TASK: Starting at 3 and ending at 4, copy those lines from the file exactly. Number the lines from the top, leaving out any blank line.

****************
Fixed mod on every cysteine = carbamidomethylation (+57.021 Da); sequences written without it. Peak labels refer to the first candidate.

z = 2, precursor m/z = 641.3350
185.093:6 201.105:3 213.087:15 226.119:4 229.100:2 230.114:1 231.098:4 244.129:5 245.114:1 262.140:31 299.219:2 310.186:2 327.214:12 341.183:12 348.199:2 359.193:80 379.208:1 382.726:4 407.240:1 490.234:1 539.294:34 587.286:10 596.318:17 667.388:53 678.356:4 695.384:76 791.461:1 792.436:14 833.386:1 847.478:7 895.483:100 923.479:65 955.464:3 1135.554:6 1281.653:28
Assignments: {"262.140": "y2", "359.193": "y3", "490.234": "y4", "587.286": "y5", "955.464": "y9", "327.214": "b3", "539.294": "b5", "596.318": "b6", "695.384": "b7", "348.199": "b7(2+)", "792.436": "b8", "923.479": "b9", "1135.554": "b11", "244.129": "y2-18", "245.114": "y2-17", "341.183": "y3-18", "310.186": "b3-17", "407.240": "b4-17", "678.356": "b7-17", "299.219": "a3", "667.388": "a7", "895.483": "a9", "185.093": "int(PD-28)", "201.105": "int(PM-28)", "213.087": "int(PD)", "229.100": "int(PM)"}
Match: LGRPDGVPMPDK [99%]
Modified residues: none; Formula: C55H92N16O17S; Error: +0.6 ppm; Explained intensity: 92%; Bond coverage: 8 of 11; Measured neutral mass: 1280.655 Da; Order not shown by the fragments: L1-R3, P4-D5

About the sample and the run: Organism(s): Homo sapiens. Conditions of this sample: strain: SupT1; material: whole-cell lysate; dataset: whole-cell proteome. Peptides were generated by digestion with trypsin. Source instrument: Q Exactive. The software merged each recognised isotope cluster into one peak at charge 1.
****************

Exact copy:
185.093:6 201.105:3 213.087:15 226.119:4 229.100:2 230.114:1 231.098:4 244.129:5 245.114:1 262.140:31 299.219:2 310.186:2 327.214:12 341.183:12 348.199:2 359.193:80 379.208:1 382.726:4 407.240:1 490.234:1 539.294:34 587.286:10 596.318:17 667.388:53 678.356:4 695.384:76 791.461:1 792.436:14 833.386:1 847.478:7 895.483:100 923.479:65 955.464:3 1135.554:6 1281.653:28
Assignments: {"262.140": "y2", "359.193": "y3", "490.234": "y4", "587.286": "y5", "955.464": "y9", "327.214": "b3", "539.294": "b5", "596.318": "b6", "695.384": "b7", "348.199": "b7(2+)", "792.436": "b8", "923.479": "b9", "1135.554": "b11", "244.129": "y2-18", "245.114": "y2-17", "341.183": "y3-18", "310.186": "b3-17", "407.240": "b4-17", "678.356": "b7-17", "299.219": "a3", "667.388": "a7", "895.483": "a9", "185.093": "int(PD-28)", "201.105": "int(PM-28)", "213.087": "int(PD)", "229.100": "int(PM)"}